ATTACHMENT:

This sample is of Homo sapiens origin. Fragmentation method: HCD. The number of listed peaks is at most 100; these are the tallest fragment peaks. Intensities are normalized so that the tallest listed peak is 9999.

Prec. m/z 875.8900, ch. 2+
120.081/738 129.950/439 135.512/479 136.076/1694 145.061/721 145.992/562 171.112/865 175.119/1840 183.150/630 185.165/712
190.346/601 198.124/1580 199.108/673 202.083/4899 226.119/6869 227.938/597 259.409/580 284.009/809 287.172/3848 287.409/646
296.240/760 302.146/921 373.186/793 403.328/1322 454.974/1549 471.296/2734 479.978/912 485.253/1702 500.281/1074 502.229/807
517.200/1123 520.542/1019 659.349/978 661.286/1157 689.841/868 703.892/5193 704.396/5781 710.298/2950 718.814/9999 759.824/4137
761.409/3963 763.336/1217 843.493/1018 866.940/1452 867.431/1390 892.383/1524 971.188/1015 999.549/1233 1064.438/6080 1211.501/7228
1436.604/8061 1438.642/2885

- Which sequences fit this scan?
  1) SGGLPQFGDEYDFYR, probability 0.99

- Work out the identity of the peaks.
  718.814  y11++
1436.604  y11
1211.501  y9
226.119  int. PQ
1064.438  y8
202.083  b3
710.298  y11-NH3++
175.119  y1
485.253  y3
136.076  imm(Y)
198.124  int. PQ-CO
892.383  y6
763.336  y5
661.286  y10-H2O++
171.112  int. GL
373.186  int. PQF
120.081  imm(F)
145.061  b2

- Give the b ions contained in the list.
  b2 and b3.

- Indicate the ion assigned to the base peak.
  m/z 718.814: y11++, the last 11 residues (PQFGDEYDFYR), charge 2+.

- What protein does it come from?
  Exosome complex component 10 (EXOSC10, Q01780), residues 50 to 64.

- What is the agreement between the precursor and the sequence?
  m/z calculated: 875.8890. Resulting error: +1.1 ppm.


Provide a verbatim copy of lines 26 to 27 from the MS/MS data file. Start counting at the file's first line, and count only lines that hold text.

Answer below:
171.112  int. GL
373.186  int. PQF